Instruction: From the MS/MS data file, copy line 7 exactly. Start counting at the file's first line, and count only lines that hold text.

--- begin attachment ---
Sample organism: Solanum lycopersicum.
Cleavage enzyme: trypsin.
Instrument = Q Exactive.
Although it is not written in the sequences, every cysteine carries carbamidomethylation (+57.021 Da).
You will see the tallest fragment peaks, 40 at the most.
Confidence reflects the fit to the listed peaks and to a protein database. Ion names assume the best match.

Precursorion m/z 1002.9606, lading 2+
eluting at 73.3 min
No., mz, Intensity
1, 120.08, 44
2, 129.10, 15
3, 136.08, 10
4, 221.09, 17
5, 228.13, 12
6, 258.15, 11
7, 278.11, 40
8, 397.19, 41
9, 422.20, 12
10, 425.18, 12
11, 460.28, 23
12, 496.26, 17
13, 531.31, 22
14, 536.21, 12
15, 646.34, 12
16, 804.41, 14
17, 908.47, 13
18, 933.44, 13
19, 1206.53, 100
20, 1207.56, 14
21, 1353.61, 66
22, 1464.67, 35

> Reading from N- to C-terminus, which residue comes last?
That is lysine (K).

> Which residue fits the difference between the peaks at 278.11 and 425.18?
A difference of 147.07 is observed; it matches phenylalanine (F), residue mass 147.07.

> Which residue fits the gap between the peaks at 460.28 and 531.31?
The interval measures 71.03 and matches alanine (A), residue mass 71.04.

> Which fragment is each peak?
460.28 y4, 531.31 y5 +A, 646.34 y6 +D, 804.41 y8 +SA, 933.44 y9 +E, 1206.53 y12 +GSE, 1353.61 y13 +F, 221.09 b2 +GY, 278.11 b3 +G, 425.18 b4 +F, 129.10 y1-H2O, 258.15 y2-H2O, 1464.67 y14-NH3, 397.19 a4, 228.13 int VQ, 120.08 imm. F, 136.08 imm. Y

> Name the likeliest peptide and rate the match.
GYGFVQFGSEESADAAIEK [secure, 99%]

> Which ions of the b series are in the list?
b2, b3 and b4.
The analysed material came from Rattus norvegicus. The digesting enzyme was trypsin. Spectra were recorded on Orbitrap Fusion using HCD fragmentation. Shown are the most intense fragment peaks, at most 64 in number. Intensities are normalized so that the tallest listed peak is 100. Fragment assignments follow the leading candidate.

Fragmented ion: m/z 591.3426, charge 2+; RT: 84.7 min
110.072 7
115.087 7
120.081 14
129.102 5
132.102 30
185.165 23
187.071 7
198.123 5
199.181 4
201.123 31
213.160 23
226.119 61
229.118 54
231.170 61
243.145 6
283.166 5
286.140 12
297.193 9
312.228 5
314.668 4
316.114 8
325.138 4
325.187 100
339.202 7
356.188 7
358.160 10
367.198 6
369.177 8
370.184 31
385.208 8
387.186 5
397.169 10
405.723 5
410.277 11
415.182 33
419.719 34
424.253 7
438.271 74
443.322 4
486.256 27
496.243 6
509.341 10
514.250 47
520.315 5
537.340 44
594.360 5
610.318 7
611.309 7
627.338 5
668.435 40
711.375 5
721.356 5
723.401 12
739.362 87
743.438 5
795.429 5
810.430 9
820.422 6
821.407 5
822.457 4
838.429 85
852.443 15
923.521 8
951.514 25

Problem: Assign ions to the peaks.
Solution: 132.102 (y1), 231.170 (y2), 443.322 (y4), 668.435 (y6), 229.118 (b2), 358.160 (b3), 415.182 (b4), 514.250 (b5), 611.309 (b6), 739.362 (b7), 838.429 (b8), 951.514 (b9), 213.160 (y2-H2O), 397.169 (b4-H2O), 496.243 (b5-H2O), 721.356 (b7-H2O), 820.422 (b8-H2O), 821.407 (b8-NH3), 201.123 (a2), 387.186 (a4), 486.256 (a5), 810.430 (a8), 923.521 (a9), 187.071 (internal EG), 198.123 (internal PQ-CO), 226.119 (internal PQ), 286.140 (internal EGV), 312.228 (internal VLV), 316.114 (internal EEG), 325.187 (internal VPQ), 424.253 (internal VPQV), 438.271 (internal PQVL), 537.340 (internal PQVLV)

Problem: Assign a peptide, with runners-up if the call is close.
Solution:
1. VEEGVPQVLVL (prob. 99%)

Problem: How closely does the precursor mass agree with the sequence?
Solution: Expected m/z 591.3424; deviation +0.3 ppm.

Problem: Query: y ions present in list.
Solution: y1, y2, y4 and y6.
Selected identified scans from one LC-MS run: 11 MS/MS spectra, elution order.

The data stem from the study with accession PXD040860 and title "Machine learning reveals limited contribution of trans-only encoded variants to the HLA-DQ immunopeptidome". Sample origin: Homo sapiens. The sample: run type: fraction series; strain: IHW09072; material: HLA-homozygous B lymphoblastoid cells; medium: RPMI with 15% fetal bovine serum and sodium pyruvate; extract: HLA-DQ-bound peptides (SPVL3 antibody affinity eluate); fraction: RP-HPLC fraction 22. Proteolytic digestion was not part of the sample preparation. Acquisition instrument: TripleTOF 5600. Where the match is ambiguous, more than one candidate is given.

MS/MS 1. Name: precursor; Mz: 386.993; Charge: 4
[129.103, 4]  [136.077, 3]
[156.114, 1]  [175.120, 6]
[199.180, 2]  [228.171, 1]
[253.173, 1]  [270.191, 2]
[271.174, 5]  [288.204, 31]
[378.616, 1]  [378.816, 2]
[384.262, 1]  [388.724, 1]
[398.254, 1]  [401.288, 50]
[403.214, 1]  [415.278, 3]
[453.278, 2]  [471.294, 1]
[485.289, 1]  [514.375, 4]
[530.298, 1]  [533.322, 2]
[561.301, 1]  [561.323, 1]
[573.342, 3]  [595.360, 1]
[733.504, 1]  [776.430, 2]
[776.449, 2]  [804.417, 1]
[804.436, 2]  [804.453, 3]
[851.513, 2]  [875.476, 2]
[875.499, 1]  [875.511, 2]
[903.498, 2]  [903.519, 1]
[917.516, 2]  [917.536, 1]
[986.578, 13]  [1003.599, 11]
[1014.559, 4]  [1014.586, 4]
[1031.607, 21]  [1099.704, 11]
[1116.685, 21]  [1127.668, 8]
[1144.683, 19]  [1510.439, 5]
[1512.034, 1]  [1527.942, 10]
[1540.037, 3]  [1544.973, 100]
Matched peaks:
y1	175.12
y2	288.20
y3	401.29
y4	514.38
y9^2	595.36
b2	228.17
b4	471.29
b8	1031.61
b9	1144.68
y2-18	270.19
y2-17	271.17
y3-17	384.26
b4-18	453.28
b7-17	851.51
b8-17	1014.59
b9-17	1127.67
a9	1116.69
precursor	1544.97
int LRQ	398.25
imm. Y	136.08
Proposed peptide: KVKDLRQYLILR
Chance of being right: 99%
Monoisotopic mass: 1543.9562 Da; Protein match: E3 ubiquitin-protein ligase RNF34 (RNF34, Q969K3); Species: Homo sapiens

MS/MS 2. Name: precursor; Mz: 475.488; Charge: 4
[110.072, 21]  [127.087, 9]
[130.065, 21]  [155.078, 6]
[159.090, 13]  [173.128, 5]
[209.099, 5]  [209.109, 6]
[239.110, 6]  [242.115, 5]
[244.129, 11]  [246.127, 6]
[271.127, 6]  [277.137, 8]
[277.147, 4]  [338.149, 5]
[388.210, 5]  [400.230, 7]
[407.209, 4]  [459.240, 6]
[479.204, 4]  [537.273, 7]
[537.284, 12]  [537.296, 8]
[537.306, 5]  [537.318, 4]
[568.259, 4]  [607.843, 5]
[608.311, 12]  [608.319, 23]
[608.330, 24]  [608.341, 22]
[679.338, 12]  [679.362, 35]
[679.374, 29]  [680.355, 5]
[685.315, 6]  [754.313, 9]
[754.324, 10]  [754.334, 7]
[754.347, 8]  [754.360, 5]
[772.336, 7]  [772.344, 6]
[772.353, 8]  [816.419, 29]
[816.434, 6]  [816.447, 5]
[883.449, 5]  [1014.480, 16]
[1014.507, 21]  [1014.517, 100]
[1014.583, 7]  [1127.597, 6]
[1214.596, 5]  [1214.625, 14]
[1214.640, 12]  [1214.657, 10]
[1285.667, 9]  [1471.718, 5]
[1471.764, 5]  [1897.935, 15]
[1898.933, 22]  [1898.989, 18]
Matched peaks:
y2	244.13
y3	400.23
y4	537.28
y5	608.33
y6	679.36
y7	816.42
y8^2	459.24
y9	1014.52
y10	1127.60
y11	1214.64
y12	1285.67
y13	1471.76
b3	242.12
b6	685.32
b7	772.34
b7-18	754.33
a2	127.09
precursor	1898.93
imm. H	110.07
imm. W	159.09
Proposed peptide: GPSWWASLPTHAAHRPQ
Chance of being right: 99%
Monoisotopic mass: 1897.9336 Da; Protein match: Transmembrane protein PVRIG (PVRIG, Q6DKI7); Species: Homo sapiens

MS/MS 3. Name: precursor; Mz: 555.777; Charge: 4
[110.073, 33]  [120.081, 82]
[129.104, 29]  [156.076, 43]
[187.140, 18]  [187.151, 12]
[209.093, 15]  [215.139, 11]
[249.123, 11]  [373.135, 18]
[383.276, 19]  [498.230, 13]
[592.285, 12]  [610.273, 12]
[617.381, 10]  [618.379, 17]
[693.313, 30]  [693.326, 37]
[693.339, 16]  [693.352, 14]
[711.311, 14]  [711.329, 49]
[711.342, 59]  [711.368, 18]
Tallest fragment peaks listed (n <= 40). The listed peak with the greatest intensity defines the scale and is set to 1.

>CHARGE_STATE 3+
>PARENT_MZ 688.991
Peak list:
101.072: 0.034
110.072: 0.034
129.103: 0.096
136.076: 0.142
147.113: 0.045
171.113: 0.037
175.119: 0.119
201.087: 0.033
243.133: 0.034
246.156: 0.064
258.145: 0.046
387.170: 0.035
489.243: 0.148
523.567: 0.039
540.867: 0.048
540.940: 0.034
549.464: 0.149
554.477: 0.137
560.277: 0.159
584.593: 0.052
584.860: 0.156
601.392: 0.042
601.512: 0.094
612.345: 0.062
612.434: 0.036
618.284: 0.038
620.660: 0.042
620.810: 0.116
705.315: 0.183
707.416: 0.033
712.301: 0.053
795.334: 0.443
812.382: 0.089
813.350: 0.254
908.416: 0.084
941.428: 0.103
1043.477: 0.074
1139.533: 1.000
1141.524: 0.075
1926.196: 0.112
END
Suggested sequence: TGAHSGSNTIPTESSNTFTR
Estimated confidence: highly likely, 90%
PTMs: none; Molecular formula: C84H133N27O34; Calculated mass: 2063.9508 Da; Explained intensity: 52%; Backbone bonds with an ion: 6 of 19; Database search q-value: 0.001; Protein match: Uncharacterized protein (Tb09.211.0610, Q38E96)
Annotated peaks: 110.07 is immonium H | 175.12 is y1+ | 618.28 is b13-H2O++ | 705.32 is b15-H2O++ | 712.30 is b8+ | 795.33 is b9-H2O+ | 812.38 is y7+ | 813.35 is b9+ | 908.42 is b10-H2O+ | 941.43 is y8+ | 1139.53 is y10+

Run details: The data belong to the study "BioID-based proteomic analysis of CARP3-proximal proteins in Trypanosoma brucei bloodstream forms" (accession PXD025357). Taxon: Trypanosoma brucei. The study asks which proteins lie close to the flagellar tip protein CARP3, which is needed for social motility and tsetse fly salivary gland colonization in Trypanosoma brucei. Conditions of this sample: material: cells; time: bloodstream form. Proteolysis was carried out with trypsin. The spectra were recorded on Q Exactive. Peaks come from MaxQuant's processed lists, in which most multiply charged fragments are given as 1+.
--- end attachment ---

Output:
Precursorion m/z 1002.9606, lading 2+